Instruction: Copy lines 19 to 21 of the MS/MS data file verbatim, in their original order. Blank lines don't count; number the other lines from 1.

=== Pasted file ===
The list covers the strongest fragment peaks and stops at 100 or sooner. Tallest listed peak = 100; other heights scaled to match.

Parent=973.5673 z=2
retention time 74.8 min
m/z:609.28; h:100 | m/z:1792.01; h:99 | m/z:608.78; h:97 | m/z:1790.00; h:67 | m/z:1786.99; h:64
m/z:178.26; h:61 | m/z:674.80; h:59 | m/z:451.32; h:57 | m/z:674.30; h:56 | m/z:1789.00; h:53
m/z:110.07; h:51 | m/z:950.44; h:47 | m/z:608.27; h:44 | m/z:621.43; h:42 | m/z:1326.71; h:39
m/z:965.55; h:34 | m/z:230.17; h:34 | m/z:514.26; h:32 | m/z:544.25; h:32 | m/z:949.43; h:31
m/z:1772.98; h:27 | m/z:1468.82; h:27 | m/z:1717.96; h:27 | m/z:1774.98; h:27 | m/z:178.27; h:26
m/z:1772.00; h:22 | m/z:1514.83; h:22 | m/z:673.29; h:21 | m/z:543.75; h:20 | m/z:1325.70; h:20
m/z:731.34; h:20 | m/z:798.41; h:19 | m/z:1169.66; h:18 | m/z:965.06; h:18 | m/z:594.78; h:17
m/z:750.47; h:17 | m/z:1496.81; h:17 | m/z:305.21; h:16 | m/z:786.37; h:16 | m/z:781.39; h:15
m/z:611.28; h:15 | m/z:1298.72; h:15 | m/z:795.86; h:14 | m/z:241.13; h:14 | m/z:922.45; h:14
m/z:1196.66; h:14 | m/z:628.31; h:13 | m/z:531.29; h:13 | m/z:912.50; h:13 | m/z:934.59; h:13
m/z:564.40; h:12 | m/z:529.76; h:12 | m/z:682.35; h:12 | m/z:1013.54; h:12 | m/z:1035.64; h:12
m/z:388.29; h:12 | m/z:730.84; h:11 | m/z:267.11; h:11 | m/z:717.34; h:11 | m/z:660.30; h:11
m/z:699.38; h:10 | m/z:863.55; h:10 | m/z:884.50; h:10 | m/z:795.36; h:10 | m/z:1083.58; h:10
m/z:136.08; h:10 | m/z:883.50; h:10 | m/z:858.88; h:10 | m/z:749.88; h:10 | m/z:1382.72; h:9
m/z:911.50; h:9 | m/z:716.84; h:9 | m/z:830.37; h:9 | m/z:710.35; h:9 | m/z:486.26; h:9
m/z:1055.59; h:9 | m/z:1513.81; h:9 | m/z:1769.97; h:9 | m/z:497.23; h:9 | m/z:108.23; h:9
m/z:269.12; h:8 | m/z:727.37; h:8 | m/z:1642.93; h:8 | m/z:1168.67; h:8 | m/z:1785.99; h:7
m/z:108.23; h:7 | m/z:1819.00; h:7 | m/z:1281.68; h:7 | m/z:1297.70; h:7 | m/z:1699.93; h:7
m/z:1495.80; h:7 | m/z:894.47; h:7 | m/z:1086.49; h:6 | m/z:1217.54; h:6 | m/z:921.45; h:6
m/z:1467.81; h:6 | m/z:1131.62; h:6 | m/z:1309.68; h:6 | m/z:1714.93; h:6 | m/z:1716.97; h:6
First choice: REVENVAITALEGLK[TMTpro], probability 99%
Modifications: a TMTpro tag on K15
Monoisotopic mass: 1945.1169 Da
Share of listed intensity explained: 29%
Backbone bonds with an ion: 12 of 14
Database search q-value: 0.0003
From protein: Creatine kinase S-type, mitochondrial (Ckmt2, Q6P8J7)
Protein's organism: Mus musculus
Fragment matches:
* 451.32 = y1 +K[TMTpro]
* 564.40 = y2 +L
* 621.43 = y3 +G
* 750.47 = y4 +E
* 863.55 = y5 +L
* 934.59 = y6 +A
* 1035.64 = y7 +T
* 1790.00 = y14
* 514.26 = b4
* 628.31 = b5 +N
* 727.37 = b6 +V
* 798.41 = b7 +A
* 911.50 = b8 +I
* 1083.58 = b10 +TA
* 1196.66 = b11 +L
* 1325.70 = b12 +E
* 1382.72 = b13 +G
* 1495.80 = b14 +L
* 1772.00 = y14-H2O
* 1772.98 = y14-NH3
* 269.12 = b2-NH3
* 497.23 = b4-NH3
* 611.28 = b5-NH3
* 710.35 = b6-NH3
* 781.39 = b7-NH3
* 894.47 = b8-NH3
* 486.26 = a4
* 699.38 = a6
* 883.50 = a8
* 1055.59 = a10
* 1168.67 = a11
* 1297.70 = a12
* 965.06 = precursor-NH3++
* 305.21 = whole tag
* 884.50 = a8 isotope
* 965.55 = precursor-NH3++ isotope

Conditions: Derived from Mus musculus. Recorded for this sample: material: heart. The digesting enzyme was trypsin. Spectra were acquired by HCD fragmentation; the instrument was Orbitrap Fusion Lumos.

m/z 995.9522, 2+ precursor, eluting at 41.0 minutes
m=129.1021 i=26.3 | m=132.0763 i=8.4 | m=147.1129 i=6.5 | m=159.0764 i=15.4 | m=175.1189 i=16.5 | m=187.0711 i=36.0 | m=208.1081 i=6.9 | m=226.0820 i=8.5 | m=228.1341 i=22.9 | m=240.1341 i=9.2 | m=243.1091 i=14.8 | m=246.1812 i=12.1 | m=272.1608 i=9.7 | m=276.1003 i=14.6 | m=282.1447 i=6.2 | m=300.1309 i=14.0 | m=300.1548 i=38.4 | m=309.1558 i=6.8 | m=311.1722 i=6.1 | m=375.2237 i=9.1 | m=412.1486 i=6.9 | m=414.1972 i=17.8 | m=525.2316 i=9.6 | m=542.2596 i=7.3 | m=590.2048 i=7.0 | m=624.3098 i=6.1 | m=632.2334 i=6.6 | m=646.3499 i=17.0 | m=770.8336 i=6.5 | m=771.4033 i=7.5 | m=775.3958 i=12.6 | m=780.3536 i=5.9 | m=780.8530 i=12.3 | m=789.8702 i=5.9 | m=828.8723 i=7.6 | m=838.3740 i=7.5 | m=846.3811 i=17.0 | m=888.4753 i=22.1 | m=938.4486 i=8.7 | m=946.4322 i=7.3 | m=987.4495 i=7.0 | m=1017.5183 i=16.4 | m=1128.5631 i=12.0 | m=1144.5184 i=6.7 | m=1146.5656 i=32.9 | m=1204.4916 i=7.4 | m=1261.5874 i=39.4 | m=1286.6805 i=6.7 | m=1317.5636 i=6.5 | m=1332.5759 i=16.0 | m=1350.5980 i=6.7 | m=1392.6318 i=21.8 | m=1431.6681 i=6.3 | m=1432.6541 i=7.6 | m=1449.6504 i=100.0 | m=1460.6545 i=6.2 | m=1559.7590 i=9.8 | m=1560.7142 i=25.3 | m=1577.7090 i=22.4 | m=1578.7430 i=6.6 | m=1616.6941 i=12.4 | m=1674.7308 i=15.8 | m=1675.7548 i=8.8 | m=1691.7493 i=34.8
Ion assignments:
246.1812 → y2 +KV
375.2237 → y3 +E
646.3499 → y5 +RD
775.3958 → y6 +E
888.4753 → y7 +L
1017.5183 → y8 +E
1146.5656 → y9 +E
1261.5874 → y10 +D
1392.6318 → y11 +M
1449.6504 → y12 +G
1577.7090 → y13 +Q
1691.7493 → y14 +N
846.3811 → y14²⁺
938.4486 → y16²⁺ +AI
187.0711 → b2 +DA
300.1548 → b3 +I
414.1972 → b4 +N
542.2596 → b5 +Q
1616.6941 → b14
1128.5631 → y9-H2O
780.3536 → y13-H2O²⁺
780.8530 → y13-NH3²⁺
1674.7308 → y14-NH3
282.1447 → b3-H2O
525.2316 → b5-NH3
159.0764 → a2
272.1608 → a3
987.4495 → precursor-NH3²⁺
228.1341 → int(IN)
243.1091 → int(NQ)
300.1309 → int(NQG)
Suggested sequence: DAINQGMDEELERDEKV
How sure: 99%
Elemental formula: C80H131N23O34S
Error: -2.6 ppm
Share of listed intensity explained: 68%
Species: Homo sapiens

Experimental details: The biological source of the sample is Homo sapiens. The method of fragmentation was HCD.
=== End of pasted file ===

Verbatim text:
m/z:1055.59; h:9 | m/z:1513.81; h:9 | m/z:1769.97; h:9 | m/z:497.23; h:9 | m/z:108.23; h:9
m/z:269.12; h:8 | m/z:727.37; h:8 | m/z:1642.93; h:8 | m/z:1168.67; h:8 | m/z:1785.99; h:7
m/z:108.23; h:7 | m/z:1819.00; h:7 | m/z:1281.68; h:7 | m/z:1297.70; h:7 | m/z:1699.93; h:7